I could track the person down (and given I have their IP address, that is pretty easy) and have them charged with theft.
Obviously I am not going to do this.
The video that has been made is about WHS and has been created to educate people.
I am not against that.
It is good etiquette though to at least attempt to ask permission if you can. Or at the very least, add the reference (or blog) from where it came.

So I did close this blog briefly over the weekend while I pondered on what I was going to do.
I enjoy blogging, but as time goes on, the privacy issues are starting to weigh very heavily on my mind.
You just never know who is out there reading.
Anyway.
If they wanna try and stalk me, good luck.
I have two big dogs, a small dog and a bloody ferocious cat (who is more like a puma some would say).

Any other bloggers have issues with security? How do you manage it?




Wednesday, May 16, 2012

Anger


Source: goo.gl via Minerva on Pinterest


Anger is an interesting thing to watch.
Moreso, when that person is non-verbal.
Actions, I have found, often speak more than words.
Take this afternoon for example:
Ryley, who was my non-violent child, brought over a book for me to read.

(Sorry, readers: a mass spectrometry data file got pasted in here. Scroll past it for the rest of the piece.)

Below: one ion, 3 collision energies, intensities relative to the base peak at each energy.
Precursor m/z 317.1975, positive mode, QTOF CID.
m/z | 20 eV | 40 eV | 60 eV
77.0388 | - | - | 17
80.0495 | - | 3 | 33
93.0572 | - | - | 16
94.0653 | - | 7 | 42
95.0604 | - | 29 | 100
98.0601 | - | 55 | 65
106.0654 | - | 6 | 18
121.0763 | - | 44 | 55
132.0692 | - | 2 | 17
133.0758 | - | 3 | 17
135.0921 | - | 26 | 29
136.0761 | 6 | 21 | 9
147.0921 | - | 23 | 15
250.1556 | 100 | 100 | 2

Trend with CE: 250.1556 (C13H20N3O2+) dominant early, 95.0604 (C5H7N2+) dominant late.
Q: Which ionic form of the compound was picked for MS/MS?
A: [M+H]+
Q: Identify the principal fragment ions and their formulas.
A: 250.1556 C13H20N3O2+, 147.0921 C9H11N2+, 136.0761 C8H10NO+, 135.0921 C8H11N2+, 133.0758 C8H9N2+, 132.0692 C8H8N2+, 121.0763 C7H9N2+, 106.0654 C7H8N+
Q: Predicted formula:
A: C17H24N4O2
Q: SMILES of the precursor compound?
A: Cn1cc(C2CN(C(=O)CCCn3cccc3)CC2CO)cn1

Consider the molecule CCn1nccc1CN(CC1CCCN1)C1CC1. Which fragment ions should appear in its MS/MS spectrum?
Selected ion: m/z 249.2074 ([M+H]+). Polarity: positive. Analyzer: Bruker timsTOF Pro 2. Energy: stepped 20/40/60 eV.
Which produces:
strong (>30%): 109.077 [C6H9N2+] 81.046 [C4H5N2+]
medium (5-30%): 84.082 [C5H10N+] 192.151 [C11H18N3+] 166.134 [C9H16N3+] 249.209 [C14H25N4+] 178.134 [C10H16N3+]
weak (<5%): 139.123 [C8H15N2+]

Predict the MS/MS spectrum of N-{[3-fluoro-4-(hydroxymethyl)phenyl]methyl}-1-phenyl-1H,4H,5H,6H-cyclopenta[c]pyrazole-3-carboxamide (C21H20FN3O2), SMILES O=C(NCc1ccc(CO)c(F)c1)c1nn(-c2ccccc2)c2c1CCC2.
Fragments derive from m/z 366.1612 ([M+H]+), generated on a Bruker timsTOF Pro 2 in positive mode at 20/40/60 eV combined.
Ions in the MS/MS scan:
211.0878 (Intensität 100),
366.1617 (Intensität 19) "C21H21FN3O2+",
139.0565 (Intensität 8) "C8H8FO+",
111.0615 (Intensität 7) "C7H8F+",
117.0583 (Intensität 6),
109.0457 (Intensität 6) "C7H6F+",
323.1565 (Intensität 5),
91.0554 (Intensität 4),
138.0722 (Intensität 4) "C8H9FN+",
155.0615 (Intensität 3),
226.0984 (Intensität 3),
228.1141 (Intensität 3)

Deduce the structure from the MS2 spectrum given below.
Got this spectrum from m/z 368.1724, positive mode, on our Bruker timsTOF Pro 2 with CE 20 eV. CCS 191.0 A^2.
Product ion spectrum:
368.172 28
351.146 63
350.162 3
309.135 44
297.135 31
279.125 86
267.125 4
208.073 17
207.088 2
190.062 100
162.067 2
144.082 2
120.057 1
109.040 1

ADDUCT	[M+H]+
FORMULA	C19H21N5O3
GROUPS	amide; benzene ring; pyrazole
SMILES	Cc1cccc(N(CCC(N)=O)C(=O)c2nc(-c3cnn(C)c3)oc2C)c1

He often does this, as it is his way of asking to be read to.
I was busy cooking tea and told him to wait.
He pushed the book into my leg.
I told him to wait.
He threw the book as far as he could throw it and threw himself on the floor at my feet.
He then proceeded to try and pull me down to the floor.

And then there was another example.
Probably not even 10 minutes later, he went into where Braeden was happily creating things out of boxes.
Ryley decided he wanted one of the boxes and snatched it off Braeden.
Braeden protested, naturally, and grabbed it back.
Ryley picked it up and tried to break it, discovered he couldn't, so threw it.

To be honest, I have never seen Ryley act like this.
I don't know whether to be proud of him, or ever-so-slightly concerned.
One the one hand, it is great he is expressing his anger and frustration.
But I do wonder if there are hormones starting to come into play a bit here too.

Whatever it is, we may have a bumpy ride ahead of us.